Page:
Life is filled with many little joys, like coming across a 70%-off sale at the shoe store, running into the boy that used to tease you in primary school and finding out that he still lives in his parent’s basement, or sharing an ice-cream with your poodle at the beach on hot day. Ice-cream isn’t the only thing you can share, as you’ll find out at Fuji Yumi with a dinner for two, including Sushi & Tempura platters, Miso Soup, Agedashi Tofu, Chicken Yakitori and Fruit Salad for R150.
While being able to decide what to eat after getting to the restaurant might give people some sort of sense of freedom, having a set menu has its own benefits. Most importantly, it saves you from those awkward fifteen minutes of sitting and staring blankly at the menu, overwhelmed by the abundance of tasty choices and the confusing words like “Agedashi” and “Yakitori”.
Nestled right in the heart of the CBD, Fuji Yumi is a modern take on traditional Japanese dining - almost like if Japanese cuisine was a ninja and the owners of Fuji Yumi decided to dress it in a spacesuit. To go along with the offbeat vibe, the venue is very spacious, so if you’re taking the significant other out for a romantic dinner, you’re bound to find a corner or two to canoodle in.
Contrary to popular belief, the practice of dipping things in batter and deep frying them is not indigenous to America and corndogs – they’ve been doing it in Japan since the 16th century and they call it Tempura. Fuji Yumi’s Tempura platter contains prawn, local fish, calamari and assorted vegetables, deep-fried to a crispy perfection of deliciousness and the sushi platter – including four pieces each of Salmon/Tuna Rainbow rolls and Salmon Fashion Sandwiches, eight pieces of Tuna California Rolls and two pieces each of Salmon and Tuna Nigiri – is a tribute to the way sushi is supposed to be made.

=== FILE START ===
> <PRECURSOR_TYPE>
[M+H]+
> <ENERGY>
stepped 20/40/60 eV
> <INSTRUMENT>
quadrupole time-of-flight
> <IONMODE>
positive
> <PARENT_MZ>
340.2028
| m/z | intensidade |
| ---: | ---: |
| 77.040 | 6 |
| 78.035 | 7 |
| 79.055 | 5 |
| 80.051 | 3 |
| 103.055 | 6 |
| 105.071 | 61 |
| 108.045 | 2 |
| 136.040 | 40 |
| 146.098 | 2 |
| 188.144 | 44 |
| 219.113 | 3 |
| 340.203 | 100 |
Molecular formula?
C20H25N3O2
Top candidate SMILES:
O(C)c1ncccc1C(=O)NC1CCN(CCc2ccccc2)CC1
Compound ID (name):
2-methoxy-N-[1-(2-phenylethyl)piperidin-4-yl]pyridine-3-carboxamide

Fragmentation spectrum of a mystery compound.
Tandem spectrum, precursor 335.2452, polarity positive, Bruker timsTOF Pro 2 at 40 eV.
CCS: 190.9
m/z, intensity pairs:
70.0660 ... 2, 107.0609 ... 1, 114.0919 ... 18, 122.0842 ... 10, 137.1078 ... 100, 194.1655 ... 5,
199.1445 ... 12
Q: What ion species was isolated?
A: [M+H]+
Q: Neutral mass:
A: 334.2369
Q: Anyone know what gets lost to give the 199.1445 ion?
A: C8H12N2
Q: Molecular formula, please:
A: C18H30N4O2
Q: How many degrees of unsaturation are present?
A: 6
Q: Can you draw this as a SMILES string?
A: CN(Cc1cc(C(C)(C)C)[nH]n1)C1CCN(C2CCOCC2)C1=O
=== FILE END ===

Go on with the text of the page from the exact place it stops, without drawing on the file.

For those still wondering the mean of “Agedashi” – it’s a method of serving tofu (deep-fried) and “Yakitori” – it translates to grilled fowl and is basically a Japanese kebab.
Sushi Fact: A case of miscommunication resulted in some red faces in Australia when a group of Burmese tourists grossly insulted owners of a local restaurant while trying to order their food. Apparently, the Kamarupan word for sushi “anpilkredul” translates to something unprintable in the Aboriginal dialect of Bandjalang.